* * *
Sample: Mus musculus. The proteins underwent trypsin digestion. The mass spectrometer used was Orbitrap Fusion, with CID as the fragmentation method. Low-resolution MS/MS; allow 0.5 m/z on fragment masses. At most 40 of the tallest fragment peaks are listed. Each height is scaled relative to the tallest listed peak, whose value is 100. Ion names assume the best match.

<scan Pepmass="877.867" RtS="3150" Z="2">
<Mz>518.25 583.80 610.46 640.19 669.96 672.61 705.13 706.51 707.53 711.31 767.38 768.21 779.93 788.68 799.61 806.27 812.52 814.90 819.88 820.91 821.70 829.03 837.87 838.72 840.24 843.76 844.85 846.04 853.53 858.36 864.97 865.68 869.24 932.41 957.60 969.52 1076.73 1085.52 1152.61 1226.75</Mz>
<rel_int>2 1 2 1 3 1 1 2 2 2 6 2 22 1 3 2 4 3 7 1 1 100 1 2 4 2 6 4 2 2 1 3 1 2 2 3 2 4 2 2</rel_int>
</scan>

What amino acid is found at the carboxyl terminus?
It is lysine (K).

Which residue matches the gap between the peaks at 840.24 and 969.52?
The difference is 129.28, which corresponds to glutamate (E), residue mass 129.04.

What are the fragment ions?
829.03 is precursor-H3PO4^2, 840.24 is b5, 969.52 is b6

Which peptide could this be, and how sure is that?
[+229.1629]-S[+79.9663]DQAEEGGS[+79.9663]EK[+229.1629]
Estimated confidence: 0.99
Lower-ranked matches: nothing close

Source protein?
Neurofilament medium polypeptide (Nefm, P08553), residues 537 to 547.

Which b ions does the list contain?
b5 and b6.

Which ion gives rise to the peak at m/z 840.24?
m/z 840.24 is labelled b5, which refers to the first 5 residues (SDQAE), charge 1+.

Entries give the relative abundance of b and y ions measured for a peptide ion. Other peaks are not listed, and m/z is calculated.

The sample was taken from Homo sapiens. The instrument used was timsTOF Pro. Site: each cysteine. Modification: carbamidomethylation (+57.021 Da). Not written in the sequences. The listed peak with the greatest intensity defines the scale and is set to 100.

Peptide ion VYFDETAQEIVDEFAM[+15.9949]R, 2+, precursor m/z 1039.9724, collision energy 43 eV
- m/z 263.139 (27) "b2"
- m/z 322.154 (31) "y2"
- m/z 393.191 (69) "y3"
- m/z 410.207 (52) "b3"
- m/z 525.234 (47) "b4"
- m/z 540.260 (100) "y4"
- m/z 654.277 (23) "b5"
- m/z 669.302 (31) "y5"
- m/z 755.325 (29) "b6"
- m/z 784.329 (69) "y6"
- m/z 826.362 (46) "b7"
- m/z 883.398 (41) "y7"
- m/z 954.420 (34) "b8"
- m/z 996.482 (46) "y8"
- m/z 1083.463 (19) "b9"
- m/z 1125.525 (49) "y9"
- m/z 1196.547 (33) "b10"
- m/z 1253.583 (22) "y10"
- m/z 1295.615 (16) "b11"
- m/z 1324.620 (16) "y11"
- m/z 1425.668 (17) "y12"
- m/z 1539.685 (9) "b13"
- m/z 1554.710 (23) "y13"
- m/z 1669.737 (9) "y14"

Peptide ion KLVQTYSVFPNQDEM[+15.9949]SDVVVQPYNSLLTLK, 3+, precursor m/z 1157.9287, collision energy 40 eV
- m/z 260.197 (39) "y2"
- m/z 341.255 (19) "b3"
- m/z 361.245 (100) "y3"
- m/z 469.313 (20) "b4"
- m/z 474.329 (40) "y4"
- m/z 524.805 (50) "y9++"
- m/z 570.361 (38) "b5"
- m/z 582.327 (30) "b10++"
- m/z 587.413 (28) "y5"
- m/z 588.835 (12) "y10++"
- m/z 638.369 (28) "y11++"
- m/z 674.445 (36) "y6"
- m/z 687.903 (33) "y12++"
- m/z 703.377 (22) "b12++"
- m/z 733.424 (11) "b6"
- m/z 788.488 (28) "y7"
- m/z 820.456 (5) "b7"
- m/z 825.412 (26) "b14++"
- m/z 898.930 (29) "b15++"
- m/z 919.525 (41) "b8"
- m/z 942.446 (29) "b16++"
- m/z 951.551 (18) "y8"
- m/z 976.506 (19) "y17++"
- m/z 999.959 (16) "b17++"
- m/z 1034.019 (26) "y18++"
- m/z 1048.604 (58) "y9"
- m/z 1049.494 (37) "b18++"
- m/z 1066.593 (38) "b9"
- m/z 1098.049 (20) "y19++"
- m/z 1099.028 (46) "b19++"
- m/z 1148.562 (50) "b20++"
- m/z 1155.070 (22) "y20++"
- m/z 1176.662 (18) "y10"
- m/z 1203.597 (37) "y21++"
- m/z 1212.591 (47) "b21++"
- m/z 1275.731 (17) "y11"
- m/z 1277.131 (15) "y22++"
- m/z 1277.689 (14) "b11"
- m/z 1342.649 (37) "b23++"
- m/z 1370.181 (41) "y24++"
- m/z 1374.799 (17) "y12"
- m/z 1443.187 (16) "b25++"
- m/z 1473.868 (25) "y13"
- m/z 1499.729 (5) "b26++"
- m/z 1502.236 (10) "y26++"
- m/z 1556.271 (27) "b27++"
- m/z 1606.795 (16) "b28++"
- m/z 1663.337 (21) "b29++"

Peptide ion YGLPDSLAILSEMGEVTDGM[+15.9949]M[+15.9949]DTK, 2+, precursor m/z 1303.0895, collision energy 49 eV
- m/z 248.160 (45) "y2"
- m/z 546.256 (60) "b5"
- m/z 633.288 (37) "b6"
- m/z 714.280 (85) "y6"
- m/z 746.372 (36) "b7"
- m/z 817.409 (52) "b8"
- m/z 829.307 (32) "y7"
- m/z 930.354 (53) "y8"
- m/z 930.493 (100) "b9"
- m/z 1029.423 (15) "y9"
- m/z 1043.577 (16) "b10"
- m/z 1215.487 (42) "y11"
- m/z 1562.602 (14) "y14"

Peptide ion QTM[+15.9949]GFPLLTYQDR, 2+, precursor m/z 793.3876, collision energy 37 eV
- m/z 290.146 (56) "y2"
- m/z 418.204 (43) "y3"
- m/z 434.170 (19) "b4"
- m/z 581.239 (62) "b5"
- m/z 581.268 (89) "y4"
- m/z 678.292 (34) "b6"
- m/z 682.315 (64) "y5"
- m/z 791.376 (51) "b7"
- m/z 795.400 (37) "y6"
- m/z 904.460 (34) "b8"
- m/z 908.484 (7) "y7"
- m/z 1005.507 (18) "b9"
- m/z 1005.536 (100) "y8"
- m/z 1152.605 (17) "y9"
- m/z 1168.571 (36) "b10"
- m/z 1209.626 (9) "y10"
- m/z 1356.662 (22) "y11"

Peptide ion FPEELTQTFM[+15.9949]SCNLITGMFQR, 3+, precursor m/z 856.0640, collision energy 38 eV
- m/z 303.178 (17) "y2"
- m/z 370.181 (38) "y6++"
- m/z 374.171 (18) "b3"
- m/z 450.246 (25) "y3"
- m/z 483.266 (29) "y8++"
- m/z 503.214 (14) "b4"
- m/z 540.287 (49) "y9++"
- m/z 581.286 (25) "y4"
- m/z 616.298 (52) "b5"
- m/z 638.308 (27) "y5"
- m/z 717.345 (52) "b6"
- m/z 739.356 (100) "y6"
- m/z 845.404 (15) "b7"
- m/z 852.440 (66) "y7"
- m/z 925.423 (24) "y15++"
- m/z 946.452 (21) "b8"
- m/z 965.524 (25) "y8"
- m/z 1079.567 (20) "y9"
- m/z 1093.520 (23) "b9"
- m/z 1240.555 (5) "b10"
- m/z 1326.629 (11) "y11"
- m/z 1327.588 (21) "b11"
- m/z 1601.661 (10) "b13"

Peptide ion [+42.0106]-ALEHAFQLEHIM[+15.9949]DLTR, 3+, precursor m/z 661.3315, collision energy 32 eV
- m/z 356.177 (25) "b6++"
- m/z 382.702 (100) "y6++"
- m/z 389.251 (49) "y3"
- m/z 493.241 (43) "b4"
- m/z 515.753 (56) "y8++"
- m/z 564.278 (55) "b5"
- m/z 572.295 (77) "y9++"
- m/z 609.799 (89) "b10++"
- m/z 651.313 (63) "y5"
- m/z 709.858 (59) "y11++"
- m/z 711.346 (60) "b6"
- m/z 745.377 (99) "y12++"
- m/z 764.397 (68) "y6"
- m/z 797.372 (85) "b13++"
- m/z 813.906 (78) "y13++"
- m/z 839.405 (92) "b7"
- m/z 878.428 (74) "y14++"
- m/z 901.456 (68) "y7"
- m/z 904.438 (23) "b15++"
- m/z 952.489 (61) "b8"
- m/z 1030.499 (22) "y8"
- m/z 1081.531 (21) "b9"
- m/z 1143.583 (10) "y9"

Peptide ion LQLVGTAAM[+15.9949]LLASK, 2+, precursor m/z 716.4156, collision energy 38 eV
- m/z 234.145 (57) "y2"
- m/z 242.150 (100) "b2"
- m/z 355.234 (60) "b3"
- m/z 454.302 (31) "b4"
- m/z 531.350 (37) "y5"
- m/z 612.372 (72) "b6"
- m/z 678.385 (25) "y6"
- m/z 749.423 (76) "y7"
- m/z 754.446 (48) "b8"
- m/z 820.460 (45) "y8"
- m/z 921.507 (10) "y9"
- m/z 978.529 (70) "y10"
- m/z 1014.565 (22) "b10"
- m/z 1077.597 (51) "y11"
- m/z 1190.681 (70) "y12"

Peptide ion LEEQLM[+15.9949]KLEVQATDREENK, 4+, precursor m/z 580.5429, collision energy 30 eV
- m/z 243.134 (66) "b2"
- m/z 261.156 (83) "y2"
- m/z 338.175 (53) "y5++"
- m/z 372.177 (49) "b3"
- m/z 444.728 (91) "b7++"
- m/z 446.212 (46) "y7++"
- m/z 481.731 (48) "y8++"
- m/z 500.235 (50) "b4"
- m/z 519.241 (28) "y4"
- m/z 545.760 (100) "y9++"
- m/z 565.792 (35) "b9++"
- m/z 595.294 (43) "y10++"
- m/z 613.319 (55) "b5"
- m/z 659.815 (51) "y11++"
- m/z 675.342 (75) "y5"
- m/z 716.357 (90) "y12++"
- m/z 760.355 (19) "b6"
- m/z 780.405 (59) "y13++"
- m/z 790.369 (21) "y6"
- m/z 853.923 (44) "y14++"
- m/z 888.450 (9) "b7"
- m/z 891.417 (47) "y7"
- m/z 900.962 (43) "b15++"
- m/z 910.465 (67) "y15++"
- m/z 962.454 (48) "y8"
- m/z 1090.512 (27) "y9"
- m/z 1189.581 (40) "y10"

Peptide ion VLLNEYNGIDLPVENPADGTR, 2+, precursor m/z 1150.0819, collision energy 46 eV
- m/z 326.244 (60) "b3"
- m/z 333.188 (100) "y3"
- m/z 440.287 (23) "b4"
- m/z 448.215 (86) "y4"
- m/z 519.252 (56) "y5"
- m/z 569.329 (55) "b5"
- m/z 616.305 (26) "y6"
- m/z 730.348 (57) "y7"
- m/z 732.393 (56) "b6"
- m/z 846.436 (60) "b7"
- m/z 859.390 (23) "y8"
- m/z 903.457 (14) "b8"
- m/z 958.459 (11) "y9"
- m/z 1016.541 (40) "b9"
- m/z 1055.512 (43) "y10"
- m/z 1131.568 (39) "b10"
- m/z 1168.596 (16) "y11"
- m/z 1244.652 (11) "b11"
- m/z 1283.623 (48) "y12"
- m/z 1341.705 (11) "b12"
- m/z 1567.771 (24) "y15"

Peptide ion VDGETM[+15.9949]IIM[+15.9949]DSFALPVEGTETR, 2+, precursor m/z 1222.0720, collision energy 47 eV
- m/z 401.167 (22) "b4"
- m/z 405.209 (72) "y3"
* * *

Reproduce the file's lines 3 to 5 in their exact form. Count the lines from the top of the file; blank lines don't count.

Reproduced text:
<Mz>518.25 583.80 610.46 640.19 669.96 672.61 705.13 706.51 707.53 711.31 767.38 768.21 779.93 788.68 799.61 806.27 812.52 814.90 819.88 820.91 821.70 829.03 837.87 838.72 840.24 843.76 844.85 846.04 853.53 858.36 864.97 865.68 869.24 932.41 957.60 969.52 1076.73 1085.52 1152.61 1226.75</Mz>
<rel_int>2 1 2 1 3 1 1 2 2 2 6 2 22 1 3 2 4 3 7 1 1 100 1 2 4 2 6 4 2 2 1 3 1 2 2 3 2 4 2 2</rel_int>
</scan>